There is certainly no need to leave the metadata with the address, email and phone of the photographer but at least his name, the source of the image (agency, collective or news organization) and its description. Otherwise, as soon as Olivier Jobard’s reportage goes online, the article and his photographs will be downloaded, shared, screenshots will multiply, will be shared in turn, broadcasted worldwide without either source nor information.
TURNING THE TIDE
The first step is, of course, to fill in the IPTC fields with the information that will constitute the famous metadata of a photograph.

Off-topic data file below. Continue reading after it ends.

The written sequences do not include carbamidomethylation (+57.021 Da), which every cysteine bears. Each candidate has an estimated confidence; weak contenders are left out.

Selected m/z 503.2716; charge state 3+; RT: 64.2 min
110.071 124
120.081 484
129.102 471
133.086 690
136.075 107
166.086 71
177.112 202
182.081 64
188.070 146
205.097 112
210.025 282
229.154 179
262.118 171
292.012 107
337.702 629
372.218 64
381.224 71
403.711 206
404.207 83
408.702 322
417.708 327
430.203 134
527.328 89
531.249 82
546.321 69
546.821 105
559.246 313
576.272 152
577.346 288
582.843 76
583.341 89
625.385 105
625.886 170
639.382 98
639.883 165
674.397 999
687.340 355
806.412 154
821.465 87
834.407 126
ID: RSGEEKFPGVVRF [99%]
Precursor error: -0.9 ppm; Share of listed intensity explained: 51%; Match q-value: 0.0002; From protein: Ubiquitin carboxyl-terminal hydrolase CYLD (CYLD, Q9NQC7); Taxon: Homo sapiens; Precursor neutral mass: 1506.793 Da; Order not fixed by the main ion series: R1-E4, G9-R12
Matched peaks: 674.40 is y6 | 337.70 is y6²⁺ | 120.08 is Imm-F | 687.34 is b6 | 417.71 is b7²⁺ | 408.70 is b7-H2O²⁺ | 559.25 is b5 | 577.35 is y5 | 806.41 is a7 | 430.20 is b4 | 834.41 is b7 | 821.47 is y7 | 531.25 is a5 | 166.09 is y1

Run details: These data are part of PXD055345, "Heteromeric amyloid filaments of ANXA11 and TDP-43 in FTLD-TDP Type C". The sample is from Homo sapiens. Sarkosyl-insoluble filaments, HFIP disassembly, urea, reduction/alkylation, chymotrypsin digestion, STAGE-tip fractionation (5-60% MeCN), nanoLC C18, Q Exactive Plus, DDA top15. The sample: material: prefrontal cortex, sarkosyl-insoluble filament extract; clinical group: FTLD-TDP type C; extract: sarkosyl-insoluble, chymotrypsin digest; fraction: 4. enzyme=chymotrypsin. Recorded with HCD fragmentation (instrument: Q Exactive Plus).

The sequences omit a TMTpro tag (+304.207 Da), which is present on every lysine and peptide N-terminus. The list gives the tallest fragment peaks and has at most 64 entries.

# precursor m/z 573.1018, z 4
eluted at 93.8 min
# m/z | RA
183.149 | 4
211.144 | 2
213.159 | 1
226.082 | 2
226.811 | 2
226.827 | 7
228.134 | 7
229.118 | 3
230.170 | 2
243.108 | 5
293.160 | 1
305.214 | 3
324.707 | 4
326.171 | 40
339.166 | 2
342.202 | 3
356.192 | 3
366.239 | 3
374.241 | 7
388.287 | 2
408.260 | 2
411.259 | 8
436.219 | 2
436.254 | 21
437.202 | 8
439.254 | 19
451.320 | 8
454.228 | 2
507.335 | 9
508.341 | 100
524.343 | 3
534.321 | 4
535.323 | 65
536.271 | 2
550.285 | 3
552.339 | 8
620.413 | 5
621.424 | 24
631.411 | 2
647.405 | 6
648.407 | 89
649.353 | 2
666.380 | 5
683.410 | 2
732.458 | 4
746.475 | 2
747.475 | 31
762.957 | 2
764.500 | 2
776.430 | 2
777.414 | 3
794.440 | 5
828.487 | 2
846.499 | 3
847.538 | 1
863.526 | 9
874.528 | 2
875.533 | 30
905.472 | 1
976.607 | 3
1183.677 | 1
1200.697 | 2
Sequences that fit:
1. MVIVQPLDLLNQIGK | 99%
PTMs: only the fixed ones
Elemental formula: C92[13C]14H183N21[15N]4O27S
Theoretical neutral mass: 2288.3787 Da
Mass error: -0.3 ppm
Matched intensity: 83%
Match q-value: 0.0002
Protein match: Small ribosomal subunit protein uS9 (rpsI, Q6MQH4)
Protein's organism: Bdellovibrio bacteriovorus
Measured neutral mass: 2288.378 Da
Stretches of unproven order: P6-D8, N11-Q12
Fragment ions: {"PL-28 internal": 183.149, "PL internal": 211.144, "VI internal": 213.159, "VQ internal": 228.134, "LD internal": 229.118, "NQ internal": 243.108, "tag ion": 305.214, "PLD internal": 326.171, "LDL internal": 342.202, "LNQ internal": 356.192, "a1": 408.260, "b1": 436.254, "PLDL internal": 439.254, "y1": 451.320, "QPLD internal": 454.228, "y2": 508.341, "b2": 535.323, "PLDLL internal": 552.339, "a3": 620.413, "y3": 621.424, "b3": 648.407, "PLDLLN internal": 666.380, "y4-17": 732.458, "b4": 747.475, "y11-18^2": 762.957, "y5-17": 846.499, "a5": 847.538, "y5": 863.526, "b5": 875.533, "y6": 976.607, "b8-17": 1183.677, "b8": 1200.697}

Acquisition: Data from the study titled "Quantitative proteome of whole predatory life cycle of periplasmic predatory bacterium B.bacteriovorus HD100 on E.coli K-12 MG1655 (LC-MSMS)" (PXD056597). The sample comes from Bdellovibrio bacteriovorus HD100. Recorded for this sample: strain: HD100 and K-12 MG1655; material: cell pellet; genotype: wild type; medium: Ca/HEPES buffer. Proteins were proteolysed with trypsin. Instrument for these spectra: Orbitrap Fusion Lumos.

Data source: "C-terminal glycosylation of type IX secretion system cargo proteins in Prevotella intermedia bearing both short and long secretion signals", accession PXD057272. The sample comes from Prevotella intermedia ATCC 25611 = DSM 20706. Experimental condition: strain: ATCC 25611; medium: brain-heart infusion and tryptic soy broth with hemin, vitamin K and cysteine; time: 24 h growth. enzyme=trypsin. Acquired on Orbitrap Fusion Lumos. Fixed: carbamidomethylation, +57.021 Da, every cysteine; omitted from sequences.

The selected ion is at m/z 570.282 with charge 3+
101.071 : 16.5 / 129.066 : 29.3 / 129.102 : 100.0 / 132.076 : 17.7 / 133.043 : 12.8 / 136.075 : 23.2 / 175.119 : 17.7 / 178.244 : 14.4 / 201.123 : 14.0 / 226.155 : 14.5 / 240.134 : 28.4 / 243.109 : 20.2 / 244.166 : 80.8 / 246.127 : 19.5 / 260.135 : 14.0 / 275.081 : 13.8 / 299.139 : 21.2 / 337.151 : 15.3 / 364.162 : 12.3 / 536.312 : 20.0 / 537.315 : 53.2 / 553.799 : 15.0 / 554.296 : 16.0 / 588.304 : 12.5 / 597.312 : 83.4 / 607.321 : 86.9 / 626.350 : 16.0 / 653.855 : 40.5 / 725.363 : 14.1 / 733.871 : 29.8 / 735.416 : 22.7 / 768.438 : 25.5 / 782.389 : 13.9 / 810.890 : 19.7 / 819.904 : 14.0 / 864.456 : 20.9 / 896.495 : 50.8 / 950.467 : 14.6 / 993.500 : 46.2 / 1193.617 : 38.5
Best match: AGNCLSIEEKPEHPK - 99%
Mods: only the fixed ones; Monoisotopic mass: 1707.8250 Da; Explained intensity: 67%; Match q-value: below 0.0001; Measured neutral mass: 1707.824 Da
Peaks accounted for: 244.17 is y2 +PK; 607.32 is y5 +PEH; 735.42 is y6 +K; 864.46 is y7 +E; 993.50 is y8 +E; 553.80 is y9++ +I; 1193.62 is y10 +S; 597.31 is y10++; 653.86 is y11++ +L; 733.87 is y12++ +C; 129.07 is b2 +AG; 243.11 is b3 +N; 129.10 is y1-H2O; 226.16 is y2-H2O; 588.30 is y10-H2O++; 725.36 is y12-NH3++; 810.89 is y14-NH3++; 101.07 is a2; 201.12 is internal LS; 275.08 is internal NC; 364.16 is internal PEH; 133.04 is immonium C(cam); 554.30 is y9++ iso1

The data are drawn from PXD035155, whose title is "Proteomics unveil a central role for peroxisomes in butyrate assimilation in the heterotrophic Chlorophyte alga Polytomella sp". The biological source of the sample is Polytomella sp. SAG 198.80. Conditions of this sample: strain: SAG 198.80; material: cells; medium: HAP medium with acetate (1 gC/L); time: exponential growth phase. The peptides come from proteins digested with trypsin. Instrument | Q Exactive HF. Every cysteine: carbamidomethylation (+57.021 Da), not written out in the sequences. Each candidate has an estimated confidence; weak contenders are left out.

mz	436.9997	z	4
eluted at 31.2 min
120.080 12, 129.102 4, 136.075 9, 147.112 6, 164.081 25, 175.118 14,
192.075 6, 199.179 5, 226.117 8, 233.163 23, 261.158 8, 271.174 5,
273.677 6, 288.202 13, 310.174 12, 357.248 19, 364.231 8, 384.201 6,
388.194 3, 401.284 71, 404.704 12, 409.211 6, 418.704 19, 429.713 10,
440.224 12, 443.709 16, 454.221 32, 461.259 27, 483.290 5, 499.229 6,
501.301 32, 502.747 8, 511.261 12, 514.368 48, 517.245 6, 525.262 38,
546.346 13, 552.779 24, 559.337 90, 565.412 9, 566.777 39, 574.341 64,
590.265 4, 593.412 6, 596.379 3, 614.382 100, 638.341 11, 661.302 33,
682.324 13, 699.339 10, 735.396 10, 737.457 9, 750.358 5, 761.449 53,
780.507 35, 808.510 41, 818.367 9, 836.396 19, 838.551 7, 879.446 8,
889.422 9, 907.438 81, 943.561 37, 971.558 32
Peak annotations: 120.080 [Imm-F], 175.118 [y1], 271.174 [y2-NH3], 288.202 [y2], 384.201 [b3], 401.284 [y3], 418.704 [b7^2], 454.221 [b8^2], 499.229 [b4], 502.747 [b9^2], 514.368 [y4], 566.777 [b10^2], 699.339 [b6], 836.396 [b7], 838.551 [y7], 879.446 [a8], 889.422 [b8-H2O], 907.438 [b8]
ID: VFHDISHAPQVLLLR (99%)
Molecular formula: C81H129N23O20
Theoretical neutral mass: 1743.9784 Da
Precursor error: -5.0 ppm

Of course, metadata risk being modified as well. In this case, it is necessary to find ways to verify the integrity of the information. A very interesting track would be the creation of a secure and tamper-proof registry that would verify the metadata on demand, or even access the original metadata. The solution might be at the blockchain level with the creation of a decentralized register, coupled with an evolutionary image identification system. A system that will have to work at the web scale, that is for billions of images. Companies such as Binded or KODAKOne are taking this path but the emphasis is on the proof of precedence, rather than the protection of metadata. Binded only references the description field and we do not know yet what is exactly the position of KODAKOne regarding metadata.